The North African Coast

After a 10h crossing from Isola Marettimo on the west coast of Sicily we made landfall in Sidi Bou Said at around 10pm. Crossing of the Cap Bon TSS area (mandatory shipping routs, like highways) was not without some excitement, having some of the worlds biggest container ships in very close vicinity. AIS and radio helped us to resolve all situations according to good seamanship and only a few hours later we sighted land. Or let’s say Islands. Zembra and Zembretta Island are Nationalpark area and we had to navigate around them. The view with of these jagged islands with the setting sun behind us was nothing short of majestic. North Africa for the first time and all that on our own boat! Thousands of birds follwing us around the island, hunting our fishing gear with two actually getting hooked. Brant hat to pull them from the sky and free them. Quite some action. Amidst the bird incidents the Tunisian National Guard calling us the radio. They must have seen us on the AIS wich is a good thing they had most of our data handy and just wanted to great us really. Super friendly first contact assuring us several times how welcome we are to their country. We had no idea what to expect in terms of official contact and with the language barrier and cultural differences it was always a bit exciting talking to them. But in the end the friendliness of the officials would impress us again and again until we leave a few weeks later.

Approach to Sidi Bou Said in the dark ist not without risks. As the harbor entrance is silted and unlit buys are floating all over the place. With a spotter at the bow and very slow speeds we make it in safely. The marina staff is very friendly and even tough we could not reach anyone prior to our arrival we get the best spot in the marina. Customs and Immigration takes another 1.5 hours. Our feelings are a mix of excitement and exhaustion. I keep telling them that this is the first time we are in a North African country and try to appear a bit clueless. In the end one guy tried to get some bakschisch from me but again I play clueless and the officers partner jumps in to defend us explaining that we have no cash just cards and so it’s done. Midnight, we have been up since 4am so all we want is sleep.

Marettimo where we anchor and wait for good weather to cross to Tunisia
Early morning departure
Sidi Bou Said harbor is just north of Carthage

Exploring around Carthage

The days that followed we visited the historic sights of Carthage and get to know our surroundings and the Souk in the center of Tunis. First order of business was to get a haircut and a shave at a local barber shop. The nice but very touristic (local tourism, there was generally no international tourism visible to us) village of Sidi Bou Sid was quickly left behind in order to explore a bit further inland. After a delicious burger at a hip place we found a barbershop in a backally, the barber did not speak french so one of his clients was quick to translate that the three gentlemen here want to improve on their grooming standards. The place was rock and roll we could smoke inside and after the last customer left we where without translation and explained with our hands how we want our hair and beards cut. Well there was only one cut available anyways.

Barber shop in La Marsa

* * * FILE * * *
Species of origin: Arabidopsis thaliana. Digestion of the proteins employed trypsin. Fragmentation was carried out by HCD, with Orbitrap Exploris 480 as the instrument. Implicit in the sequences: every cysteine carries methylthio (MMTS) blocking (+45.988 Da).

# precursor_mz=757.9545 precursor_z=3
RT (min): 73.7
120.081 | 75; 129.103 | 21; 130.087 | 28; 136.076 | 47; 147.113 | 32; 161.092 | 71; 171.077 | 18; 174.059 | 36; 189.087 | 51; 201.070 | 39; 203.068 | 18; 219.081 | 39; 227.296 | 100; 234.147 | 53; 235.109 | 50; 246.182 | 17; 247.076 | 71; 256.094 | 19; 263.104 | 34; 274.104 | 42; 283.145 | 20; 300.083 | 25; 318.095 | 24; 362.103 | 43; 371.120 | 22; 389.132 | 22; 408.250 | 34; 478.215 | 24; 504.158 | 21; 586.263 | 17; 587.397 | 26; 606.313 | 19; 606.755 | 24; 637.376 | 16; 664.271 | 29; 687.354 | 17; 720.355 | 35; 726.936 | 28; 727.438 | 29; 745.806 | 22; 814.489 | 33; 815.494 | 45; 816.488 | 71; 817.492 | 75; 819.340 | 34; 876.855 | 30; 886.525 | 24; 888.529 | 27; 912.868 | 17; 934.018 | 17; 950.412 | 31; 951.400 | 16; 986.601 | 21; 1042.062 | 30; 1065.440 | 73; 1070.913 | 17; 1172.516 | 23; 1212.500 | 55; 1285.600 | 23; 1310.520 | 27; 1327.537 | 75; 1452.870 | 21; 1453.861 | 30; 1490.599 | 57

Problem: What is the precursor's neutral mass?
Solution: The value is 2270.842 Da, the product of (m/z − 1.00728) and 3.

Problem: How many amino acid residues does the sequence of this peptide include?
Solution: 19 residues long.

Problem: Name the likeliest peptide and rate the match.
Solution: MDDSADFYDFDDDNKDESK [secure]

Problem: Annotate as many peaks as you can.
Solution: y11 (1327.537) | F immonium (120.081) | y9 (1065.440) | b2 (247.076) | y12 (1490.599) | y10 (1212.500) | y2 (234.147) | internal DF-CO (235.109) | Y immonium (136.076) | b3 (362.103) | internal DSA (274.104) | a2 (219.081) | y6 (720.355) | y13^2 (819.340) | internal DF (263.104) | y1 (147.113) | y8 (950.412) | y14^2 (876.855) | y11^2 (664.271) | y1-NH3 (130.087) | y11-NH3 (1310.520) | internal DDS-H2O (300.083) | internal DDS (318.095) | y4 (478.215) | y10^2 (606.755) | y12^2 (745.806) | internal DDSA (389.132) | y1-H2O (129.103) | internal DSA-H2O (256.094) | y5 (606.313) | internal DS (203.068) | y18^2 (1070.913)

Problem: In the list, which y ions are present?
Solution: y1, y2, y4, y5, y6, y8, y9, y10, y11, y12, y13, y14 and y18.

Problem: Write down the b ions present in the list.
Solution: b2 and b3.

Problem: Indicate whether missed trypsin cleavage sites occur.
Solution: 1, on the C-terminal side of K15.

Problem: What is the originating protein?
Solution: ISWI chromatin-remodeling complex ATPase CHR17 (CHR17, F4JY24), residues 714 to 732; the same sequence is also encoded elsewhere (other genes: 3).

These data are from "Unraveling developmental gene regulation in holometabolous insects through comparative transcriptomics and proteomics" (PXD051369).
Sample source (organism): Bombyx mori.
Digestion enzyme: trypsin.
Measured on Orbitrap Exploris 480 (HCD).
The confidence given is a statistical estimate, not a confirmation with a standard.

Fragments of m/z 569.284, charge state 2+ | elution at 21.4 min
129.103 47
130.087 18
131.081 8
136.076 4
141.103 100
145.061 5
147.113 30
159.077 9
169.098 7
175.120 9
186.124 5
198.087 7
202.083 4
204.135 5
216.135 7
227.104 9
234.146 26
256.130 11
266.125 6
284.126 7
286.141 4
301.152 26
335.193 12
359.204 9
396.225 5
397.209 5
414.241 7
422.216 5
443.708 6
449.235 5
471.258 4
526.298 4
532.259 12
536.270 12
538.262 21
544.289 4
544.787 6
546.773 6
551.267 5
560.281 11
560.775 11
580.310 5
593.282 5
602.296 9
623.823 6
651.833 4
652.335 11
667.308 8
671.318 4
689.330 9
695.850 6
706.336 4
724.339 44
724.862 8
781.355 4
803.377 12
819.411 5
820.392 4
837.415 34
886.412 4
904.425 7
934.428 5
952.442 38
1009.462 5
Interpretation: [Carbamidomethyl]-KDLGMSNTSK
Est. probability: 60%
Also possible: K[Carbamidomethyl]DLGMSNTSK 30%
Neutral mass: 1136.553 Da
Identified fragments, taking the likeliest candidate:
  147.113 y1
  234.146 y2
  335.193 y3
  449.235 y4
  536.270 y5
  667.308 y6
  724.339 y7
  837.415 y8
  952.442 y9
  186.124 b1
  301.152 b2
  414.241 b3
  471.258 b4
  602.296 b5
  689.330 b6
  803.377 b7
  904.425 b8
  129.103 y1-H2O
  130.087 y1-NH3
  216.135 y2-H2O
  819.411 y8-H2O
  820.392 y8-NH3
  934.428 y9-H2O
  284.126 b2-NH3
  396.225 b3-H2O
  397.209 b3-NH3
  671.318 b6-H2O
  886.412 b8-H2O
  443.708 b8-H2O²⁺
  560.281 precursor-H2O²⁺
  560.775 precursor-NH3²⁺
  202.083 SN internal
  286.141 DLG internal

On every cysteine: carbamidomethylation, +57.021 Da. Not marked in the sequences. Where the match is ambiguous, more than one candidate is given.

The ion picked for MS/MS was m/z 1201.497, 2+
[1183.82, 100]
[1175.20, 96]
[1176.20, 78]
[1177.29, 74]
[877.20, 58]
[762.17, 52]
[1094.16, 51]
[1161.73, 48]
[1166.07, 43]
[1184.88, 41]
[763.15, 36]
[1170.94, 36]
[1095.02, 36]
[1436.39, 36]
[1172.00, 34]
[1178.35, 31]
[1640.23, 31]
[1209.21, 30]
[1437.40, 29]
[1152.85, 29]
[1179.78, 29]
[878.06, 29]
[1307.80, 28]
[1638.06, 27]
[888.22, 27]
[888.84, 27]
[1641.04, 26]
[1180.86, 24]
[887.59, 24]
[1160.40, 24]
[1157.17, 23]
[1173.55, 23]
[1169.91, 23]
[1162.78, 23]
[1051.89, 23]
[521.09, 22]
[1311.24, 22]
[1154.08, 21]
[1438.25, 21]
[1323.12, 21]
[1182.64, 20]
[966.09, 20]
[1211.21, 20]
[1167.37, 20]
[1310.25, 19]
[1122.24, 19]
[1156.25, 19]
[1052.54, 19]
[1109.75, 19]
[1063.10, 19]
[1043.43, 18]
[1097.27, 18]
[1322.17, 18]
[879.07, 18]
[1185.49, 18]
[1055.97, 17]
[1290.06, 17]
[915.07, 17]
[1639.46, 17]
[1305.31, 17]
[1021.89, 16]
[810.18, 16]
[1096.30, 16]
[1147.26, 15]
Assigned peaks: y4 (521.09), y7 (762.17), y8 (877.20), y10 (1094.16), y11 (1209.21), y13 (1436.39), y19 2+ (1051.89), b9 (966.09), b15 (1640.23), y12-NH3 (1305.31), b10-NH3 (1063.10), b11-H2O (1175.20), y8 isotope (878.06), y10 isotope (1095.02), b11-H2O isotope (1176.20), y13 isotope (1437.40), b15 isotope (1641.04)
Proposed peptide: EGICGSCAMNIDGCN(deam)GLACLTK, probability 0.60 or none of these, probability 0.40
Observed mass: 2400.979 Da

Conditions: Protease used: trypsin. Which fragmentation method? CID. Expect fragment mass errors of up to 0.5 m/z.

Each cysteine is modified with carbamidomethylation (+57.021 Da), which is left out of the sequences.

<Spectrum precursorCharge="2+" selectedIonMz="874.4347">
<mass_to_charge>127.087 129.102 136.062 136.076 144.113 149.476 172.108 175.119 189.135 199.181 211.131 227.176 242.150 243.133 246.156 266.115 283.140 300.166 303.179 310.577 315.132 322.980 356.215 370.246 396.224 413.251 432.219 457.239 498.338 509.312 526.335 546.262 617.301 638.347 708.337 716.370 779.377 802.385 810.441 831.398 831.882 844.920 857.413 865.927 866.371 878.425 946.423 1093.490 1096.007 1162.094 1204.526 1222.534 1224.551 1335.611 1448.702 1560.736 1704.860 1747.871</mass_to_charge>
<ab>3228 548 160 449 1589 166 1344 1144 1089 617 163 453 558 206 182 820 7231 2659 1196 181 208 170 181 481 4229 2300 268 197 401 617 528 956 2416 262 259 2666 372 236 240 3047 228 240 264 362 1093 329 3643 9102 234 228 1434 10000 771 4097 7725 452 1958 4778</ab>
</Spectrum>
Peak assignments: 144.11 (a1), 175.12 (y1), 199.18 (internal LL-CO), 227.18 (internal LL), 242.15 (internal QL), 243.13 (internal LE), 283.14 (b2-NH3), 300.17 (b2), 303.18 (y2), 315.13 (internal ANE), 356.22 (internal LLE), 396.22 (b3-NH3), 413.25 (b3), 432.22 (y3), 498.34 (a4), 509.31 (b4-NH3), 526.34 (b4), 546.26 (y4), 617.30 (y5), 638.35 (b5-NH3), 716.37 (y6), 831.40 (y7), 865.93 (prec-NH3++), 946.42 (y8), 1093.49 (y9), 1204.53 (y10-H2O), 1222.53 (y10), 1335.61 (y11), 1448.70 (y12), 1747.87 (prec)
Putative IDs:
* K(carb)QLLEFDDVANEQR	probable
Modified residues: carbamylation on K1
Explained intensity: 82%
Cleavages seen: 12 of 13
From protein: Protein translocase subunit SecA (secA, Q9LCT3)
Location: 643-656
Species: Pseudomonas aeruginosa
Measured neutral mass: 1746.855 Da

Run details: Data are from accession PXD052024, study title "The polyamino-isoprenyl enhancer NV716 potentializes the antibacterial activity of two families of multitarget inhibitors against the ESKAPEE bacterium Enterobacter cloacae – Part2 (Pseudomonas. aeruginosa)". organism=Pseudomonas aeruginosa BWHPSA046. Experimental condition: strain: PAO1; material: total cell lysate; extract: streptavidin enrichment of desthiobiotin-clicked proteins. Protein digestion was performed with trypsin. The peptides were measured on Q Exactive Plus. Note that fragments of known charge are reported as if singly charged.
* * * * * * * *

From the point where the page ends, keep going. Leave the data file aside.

The next day we took a stroll around the roman baths and the roman villas where we found an old professor sleeping in the shade of the old wine cellar. The cellar was filled with old mosaics, that where in the process of being restored (have been for a few decades) the man who spoke well English explained us all there is to know about the different cultures that lived in Carthage (wich was one of the most important Cities in the Med region in the old days.) He went on and gave us the best tour we could have imagined, including his view on contemporary topics such as the Arab spring and the role of Tunisia in the Arab world. In the end he showed us the biggest mosaik they have restored, it was locked up in an old building and we where the only ones that got to see it. The unwanted tour guides are always the best.

The Roman Villas in Carthage, the old wine cellar where they now store pieces of mosaik

Our visit to the Souk

People have told us that it’s dangerous to walk around Tunis without a guide, that we should not take the train, that the cabbies cheat you, and that the sales men of the market make you buy stuff you don’t want. Let’s find out.
We took a cabbie in the early morning and drove the 20km to Port de France which is one possible entrance to the Souk. We got some cash from the ATM and took a stop at the last cafe place before entering the narrow streets of the market. Other then Sidi Bou Said which is a fancy suburb of Tunis we realized only now that we where in an Arabic country, where most people lived more traditional. All in all the Souk was not exhausting as we have been told we just zoomed trough all that exotic stuff and where left alone by most barkers. We actually found a little restaurant wich was very basic but offered some nice food and treated us like special guests. We realized only later that this country is very accustomed to tourism but has lost most of its visitors during the Arab spring. Us, being some of the very few and early visitors coming back, where greeted with much joy by every one we met. Especially Brant and Brooke being US citizens where all the hype. Many a woman touched Brookes hair amazed by her blond and pink died hair.

Brooke and Brant on the Souk. The son of the boss brought Brooke some fries while we where waiting for the old man to finish her bracelet.
Souk of Tunis

Check out the next post as we sail along the North African Coast to the Island of La Galite and find a strange paradise.